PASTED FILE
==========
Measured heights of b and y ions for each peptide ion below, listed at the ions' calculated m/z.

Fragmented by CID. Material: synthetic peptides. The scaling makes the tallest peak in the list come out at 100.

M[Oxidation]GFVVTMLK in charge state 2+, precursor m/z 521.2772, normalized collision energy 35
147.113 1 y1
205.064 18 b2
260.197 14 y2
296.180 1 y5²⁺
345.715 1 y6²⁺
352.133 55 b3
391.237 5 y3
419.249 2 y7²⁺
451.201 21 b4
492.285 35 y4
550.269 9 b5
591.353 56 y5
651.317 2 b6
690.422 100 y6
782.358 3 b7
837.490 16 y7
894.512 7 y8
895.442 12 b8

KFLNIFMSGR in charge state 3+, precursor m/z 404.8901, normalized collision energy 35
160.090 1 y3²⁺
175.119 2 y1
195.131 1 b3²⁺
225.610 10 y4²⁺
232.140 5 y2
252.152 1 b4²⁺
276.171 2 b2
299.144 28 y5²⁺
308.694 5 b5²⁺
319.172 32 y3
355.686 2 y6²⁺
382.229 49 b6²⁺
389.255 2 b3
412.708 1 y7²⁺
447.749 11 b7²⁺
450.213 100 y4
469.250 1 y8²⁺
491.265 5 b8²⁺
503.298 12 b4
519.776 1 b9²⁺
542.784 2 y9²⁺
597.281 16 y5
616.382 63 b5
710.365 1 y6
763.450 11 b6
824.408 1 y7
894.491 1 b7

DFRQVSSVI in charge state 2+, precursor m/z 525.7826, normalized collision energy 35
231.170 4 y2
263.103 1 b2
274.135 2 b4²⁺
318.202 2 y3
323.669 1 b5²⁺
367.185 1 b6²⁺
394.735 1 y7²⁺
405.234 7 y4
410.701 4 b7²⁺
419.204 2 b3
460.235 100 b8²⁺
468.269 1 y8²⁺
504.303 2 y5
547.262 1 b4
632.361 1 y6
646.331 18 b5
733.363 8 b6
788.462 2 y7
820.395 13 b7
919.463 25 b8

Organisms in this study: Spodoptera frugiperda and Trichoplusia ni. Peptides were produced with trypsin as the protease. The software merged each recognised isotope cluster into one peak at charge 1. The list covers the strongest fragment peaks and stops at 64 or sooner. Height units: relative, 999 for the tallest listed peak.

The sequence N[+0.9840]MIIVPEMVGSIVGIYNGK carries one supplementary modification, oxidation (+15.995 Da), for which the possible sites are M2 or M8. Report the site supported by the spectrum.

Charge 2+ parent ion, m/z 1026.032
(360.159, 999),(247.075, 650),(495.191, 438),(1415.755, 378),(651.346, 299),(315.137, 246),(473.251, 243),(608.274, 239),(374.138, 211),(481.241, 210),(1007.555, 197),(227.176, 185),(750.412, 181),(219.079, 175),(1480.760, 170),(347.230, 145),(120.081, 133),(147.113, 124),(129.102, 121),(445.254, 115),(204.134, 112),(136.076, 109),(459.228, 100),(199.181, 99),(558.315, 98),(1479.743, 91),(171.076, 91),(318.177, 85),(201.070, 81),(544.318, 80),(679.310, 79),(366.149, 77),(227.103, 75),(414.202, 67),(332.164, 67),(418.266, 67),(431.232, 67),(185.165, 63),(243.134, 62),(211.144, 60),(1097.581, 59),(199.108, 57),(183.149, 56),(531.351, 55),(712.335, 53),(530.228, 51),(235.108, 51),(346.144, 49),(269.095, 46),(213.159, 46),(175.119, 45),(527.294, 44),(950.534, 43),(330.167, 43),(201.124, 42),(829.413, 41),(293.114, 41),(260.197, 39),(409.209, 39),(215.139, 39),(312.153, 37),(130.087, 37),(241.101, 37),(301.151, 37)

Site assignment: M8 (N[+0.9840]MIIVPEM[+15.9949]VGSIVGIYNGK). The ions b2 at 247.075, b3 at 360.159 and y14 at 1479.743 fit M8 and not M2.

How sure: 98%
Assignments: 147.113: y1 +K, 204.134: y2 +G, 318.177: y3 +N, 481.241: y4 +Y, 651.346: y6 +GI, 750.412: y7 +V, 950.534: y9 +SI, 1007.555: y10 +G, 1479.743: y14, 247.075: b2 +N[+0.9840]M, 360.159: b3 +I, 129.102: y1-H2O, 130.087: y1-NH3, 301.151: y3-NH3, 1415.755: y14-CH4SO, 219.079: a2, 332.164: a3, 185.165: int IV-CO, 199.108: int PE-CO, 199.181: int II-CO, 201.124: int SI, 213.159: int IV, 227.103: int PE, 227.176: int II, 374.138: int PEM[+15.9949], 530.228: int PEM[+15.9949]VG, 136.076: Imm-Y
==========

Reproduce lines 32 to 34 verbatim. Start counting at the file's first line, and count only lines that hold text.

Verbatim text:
319.172 32 y3
355.686 2 y6²⁺
382.229 49 b6²⁺